What’s been some of the biggest challenges in making this movie? Please share one of the most memorable moments on the set.

Charles: I think the biggest challenge was finding a way to keep the audience entertained in a movie where it’s mostly just two people in a house talking. On the script level, my co-writer and I made sure to move the plot along and keep revealing new things about the characters throughout the film. We also did our best to explore every inch of the house from scene to scene. When it came time to shoot the movie, my cinematographer Adrian Correia and I worked really hard to move the camera as much as possible. We wanted a more elegant look than handheld so we pushed ourselves to do a lot of dolly moves and I think it really paid off. We also tried to do a bunch of interesting long takes, which I think is fun for the actors and it’s a great way to showcase their chemistry. We have one shot in the middle of the movie that’s over 3 minutes long. The camera slowly pushes in on the two of them and it’s really just their performances holding your attention.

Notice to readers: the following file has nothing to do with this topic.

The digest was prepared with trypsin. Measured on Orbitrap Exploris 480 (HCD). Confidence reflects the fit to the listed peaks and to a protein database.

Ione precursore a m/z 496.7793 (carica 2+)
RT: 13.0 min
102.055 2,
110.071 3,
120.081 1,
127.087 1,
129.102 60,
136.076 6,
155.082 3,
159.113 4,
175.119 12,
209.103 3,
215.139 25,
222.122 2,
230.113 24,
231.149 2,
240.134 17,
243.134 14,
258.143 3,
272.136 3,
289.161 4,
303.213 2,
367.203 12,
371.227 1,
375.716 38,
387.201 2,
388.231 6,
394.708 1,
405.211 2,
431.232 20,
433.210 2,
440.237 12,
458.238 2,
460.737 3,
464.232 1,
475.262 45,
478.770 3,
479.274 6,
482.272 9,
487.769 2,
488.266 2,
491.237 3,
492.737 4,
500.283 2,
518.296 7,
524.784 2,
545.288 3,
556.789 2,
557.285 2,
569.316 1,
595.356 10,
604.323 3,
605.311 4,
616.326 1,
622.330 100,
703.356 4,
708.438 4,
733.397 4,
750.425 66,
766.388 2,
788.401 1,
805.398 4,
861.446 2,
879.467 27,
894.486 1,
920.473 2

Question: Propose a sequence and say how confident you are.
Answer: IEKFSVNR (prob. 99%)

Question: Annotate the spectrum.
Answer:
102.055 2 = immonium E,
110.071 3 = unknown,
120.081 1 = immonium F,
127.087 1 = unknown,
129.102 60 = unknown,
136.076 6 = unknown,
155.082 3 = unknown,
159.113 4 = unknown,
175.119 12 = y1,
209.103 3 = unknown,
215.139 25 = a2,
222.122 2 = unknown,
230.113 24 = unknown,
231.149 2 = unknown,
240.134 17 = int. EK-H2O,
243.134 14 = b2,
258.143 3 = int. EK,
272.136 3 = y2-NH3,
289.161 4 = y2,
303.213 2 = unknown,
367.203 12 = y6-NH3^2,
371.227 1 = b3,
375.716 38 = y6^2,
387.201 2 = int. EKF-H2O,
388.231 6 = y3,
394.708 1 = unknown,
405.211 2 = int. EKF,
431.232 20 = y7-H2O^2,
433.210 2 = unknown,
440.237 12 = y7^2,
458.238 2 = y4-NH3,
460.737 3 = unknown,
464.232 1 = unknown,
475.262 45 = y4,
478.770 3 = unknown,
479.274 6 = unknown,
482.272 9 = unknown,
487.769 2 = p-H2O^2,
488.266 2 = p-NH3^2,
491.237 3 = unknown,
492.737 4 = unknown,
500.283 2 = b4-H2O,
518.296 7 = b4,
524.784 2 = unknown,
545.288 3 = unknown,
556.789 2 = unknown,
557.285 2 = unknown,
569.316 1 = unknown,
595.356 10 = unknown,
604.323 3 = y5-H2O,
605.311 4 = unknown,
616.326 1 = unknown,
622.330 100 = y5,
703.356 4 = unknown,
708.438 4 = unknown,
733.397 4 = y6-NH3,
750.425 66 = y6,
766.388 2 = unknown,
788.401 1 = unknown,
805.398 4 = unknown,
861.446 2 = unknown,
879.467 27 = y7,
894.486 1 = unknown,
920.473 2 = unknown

The whole movie basically takes place in this one house and we actually found the place on Air BnB. It was in Topanga Canyon, which is just outside of LA. Most of the crew would commute to set but there were seven of us that actually lived in the house throughout production. It was me, Adam, Rosa, and few of our department heads. It was kind of insane. Our production designer Ayse called it Real World Topanga. It was kind of a logistical nightmare with us living on our set, but it was so much fun. We were shooting mostly nights so at dawn we’d all drink a glass of whiskey, talk about the next day’s shoot, and then go to bed. Those are some very memorable moments for me.

Adam and Rosa on the set of Night Owls

What’s next for you? You’ve done mostly comedies, is there another genre you’re interested in doing?

Charles: I think I’ll mostly stick in the comedy realm. It’s usually somewhere in the comedy-drama spectrum for me. That being said, Seth and I just finished writing a comedy-drama that leans pretty hard on a science fiction premise so that’s pretty fun. But I’d also like to try other genres. At some point it’d be fun to do an action movie or a kung fu movie or a horror movie. It’s just about finding the right story and characters.


Check out the trailer:

Here’s a list of theaters Night Owls is playing at…